Scientists at the University of Michigan have developed machine learning models to predict childhood attention-deficit hyperactivity (ADHD) disorder symptoms from neurocognitive testing and child characteristics.
The study is published in the Translational Psychiatry Journal.
Study: Generalizable prediction of childhood ADHD symptoms from neurocognitive testing and youth characteristics. Image Credit: Ahlapot/Shutterstock.com
Attention-deficit hyperactivity disorder (ADHD) is a childhood psychiatric complication characterized by difficulty focusing, disorganization, impulsive behaviors, and excessive movement in an inappropriate context.
The disorder is associated with many negative outcomes in youth, including poor academic performance, substance use and externalizing behaviors, and persistent financial crisis.
Impaired neurocognitive development is the main causative factor for childhood ADHD symptoms. However, evidence suggests that neurocognitive measures cannot distinguish between individuals with ADHD and accurately characterize or predict ADHD phenotype.
In the current study, scientists have developed and validated generalizable machine learning models to predict trait ADHD symptoms in independent data using neurocognitive testing and child characteristics.
Scientists collected the Adolescent Brain Cognitive Development Study (ABCD) data to develop predictive models.
The ABCD study is a large-scale longitudinal consortium study that enrolled over 10,000 children aged nine – 10 years from 21 different sites in the United States. A vast amount of data from diverse US communities makes the ABCD study a valuable resource for developing generalizable predictive models for ADHD symptoms in youth.
Baseline demographic and biometric measures, geocoded neighborhood data, youth reports of child and family characteristics, and neurocognitive measures were included in the models to predict parent- and teacher-reported ADHD symptoms at the 1-year and 2-year follow-up time points.
Two modeling strategies were used in the study. A comprehensive predictive modeling method was used to estimate the predictive value of individual characteristics regardless of their possible redundancy. In addition, a sparse predictive modeling method was used to develop more economical models.
All study models were trained using leave-one-site-out cross-validation to determine their generalizability.
For each left-out study site, the data from all other sites were used to train the models, which were then used to generate predicted values for the ADHD symptoms score in both the training and left-out data.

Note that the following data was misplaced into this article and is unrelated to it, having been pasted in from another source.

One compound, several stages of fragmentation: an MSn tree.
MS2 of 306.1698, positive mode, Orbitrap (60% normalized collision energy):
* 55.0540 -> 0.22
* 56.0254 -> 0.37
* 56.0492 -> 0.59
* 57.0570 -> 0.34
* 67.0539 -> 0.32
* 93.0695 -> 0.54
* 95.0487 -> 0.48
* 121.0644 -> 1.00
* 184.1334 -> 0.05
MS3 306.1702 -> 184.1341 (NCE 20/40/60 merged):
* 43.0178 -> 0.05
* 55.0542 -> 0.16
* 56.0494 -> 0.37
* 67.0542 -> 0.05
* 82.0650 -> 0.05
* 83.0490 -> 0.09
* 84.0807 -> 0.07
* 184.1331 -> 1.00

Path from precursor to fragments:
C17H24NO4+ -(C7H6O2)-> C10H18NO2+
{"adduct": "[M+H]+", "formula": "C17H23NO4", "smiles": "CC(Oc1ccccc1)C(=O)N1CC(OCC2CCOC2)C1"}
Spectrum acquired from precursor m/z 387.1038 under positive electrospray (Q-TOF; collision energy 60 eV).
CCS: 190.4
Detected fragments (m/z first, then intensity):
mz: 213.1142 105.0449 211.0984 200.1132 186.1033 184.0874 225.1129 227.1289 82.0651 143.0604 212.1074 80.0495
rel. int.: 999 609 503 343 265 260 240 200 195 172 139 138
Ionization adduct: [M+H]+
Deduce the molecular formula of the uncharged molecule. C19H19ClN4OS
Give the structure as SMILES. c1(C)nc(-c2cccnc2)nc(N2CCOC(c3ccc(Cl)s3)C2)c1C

The study models predicted mostly consistent ADHD symptoms across all study sites at the one-year time point. On average, both comprehensive and sparse modeling methods generated identical predictions of ADHD symptoms at this time point.
For study sites left out of the model-fitting process, predictive models explained 15 – 20% and 12 – 13% of individual variations in ADHD symptoms at the one-year and two-year time points, respectively. These observations indicate that the models are highly generalizable to independent (unseen) data.
The analysis of each tested characteristic's degree of predictive information revealed a significant negative predictive correlation between neurocognitive indices (reasoning, memory, verbal ability, processing speed, and cognitive efficiency) and ADHD symptoms.
Among child-reported characteristics, higher levels of impulsive behaviors, screen time, and family conflict and lower levels of parental monitoring and school engagement showed the highest predictive efficacy for ADHD symptoms.
Among demographic and geocoded characteristics, male sex and neighborhood poverty showed the highest predictive efficacy.
The sparse predictive modeling method application identified 13 characteristics from multiple domains contributing significantly to symptom prediction.
These characteristics included sex, neurocognitive measures, screen time, parental monitoring, and child-reported impulsive behaviors.
The results obtained from predictive models that separately included or excluded neurocognitive, child self-report, and demographic data revealed that neurocognitive testing can significantly increase the predictive power of these models.
The models showed a significant loss of predictive power when transferred from the training data to the left-out data. The reduction in efficacy was more prominent at the two-year time point.
However, cognitive measures, self-reported impulsive behaviors, sex, and screen time remained the most significant predictive characteristics in these models.
The study reveals that machine learning models can use neurocognitive data, demographic data (sex), self-reported impulsive behavior, and screen time as vital features to predict childhood ADHD symptoms that generalize to unseen data from diverse samples.